Beth, we build our panels to customer specification. In this case the customer wanted Brand Y (the utterly scrambled LED/Input numbers). My company does a bit more business with Brand X.
To be fair to Brand Y, there IS a pattern to it, but it is such an off-the-wall pattern as to be scrambled.
The result pushes paranoia buttons. It feels like Brand Y is intentionally out to get us.
My preference for networked IO is actually Brand Z. It has the best terminal block, and intuitive LED, terminal, and program numbering. They fail only in that they are not widely accepted by the customers we deal with, not even widely accepted in the USA.
I purely hate it when you can have all the answers right and still fail. There's no justice in this cruel world.
Sounds like a clear cut case of laziness and poor oversight--unfortunately, not at all uncommon in today's grind-it-out-to-market culture. So is your firm back to using the original networked I/O product as a result?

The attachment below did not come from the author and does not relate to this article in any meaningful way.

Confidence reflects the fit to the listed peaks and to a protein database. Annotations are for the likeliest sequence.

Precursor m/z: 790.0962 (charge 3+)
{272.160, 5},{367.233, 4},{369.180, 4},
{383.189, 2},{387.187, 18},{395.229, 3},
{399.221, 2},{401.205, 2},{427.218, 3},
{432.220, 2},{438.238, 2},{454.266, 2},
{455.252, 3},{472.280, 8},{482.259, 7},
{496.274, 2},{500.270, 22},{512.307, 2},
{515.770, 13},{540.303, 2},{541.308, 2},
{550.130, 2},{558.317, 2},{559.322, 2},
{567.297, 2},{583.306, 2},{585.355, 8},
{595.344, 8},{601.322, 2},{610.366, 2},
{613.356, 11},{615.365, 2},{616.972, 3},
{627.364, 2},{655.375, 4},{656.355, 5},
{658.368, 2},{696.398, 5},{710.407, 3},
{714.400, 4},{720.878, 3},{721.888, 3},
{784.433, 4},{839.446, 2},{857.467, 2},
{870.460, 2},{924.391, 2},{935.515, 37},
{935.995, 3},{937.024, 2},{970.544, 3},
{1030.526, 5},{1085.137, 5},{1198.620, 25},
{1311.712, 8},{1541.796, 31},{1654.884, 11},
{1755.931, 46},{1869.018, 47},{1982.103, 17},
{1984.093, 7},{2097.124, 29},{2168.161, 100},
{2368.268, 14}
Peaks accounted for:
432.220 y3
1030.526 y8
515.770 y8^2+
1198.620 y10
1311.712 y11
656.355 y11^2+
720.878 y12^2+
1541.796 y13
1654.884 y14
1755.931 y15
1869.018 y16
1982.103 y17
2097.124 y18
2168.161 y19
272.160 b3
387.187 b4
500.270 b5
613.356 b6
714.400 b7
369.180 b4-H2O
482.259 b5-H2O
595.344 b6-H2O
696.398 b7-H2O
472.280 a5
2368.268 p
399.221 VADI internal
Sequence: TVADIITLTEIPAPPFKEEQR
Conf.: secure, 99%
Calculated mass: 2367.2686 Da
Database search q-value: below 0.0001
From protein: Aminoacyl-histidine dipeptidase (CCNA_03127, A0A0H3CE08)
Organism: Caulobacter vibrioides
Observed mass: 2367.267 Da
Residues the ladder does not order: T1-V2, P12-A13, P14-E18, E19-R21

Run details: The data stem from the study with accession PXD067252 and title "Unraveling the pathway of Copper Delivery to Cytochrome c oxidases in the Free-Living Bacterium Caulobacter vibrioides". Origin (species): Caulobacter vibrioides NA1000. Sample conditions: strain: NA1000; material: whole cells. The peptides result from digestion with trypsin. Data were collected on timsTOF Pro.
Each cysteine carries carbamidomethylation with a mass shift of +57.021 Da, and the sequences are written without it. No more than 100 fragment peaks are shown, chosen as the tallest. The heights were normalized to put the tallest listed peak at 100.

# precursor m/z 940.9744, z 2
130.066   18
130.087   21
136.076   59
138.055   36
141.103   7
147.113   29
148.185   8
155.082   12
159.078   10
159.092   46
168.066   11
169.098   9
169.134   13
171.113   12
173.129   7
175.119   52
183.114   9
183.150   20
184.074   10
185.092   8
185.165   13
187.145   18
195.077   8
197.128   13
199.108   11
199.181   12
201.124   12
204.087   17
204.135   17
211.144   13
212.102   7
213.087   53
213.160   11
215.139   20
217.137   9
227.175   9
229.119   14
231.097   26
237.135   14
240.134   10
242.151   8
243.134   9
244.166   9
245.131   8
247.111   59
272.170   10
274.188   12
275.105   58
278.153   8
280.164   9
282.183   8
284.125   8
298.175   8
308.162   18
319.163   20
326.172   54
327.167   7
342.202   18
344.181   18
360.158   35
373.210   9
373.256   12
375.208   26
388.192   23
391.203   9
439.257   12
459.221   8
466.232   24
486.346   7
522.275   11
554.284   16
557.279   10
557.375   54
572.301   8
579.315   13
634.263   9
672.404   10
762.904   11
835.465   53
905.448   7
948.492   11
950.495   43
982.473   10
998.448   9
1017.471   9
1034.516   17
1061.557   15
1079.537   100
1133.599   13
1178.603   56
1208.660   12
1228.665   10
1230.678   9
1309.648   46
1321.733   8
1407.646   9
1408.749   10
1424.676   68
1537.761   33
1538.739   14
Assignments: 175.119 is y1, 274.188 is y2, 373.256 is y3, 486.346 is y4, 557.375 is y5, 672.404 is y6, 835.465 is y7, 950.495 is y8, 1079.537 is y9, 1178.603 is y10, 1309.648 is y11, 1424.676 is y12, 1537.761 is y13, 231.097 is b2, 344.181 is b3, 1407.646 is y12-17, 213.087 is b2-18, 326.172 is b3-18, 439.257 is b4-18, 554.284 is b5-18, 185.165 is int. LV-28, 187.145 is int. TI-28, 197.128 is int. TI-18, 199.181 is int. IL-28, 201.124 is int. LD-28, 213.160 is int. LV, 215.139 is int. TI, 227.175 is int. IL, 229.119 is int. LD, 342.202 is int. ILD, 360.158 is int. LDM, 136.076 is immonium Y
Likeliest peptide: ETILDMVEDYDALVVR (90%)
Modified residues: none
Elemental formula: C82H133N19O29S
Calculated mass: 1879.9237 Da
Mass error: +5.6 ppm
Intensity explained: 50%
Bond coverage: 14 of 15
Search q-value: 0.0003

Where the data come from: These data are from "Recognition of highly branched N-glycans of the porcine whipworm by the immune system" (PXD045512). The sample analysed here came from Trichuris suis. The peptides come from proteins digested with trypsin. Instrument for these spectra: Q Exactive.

Engineers at Fuel Cell Energy have found a way to take advantage of a side reaction, unique to their carbonate fuel cell that has nothing to do with energy production, as a potential, cost-effective solution to capturing carbon from fossil fuel power plants.
To get to a trillion sensors in the IoT that we all look forward to, there are many challenges to commercialization that still remain, including interoperability, the lack of standards, and the issue of security, to name a few.
This is part one of an article discussing the University of Washington’s nationally ranked FSAE electric car (eCar) and combustible car (cCar). Stay tuned for part two, tomorrow, which will discuss the four unique PCBs used in both the eCar and cCars.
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